Complying with guidelines for the use of a new drug to prevent flu may be impractical and costly, according to new research published on bmj.com today.
National Institute for Clinical Excellence (NICE) guidelines state that oseltamivir should be given to all vulnerable residents in nursing and residential homes each time a single case of flu-like illness is recognised in a resident or staff member and when flu is known to be circulating in the community.
Although oseltamivir prevents flu in young healthy people, there is little evidence of its effectiveness in elderly care home residents.
Researchers in London analysed the implications of putting these guidelines into practice. They conducted surveillance for flu-like illness in 48 nursing homes from 3 November 2003 to 25 January 2004.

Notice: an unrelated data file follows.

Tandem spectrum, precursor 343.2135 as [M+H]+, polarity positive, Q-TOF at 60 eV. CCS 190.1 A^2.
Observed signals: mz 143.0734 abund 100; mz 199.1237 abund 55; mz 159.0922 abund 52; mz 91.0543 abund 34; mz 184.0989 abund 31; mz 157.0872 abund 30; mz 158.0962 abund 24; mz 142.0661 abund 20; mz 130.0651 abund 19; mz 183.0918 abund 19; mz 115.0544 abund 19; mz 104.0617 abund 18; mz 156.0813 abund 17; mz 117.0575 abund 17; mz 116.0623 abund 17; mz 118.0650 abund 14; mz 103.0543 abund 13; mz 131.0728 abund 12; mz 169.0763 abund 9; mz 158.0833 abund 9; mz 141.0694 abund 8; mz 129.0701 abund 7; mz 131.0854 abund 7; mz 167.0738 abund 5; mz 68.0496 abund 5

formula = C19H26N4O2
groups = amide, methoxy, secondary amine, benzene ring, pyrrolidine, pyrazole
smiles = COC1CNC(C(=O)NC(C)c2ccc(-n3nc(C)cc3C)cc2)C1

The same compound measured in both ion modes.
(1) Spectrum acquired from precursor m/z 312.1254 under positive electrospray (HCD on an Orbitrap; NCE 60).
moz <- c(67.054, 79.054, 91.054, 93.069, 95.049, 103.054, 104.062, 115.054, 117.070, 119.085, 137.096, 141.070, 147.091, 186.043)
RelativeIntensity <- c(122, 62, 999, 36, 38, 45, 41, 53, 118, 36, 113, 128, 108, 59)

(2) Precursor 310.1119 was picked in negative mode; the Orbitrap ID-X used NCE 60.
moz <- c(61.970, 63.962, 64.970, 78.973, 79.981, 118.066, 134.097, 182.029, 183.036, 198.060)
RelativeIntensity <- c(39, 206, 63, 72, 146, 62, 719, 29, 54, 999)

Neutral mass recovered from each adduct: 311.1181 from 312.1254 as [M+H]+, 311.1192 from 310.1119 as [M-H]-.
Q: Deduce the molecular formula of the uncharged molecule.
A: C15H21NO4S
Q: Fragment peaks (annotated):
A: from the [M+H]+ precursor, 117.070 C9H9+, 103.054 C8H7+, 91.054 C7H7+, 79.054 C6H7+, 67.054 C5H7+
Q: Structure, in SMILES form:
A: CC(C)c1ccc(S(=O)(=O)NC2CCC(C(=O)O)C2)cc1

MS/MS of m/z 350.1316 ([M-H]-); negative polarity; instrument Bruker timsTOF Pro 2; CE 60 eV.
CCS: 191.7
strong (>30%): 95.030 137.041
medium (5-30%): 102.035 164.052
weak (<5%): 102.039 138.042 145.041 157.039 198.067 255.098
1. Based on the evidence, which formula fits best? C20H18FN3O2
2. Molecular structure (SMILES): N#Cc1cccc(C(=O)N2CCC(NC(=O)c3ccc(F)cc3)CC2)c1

Almost three-quarters (35) of the homes (with a total of 2,004 residents) had at least one case of flu-like illness at some point during the four weeks in which flu activity in the community was at "normal seasonal" levels. All these residents would have been eligible for at least one course of oseltamivir during this period.
If these results applied to all 500,000 residents of nursing and residential homes in England, then at least 360,000 courses of oseltamivir should have been offered last winter. The drug costs £12.73 for an initial seven day course.
The NICE guidelines highlight the potential usefulness of oseltamivir in nursing homes, say the authors. However, the use of a single case of flu-like illness as the threshold for preventive treatment may be impractical and costly.
It might be sensible to reserve the drug for control of outbreaks when flu is microbiologically confirmed or strongly suspected. Further studies are needed to determine the best strategy for flu prevention and control in care homes, they conclude.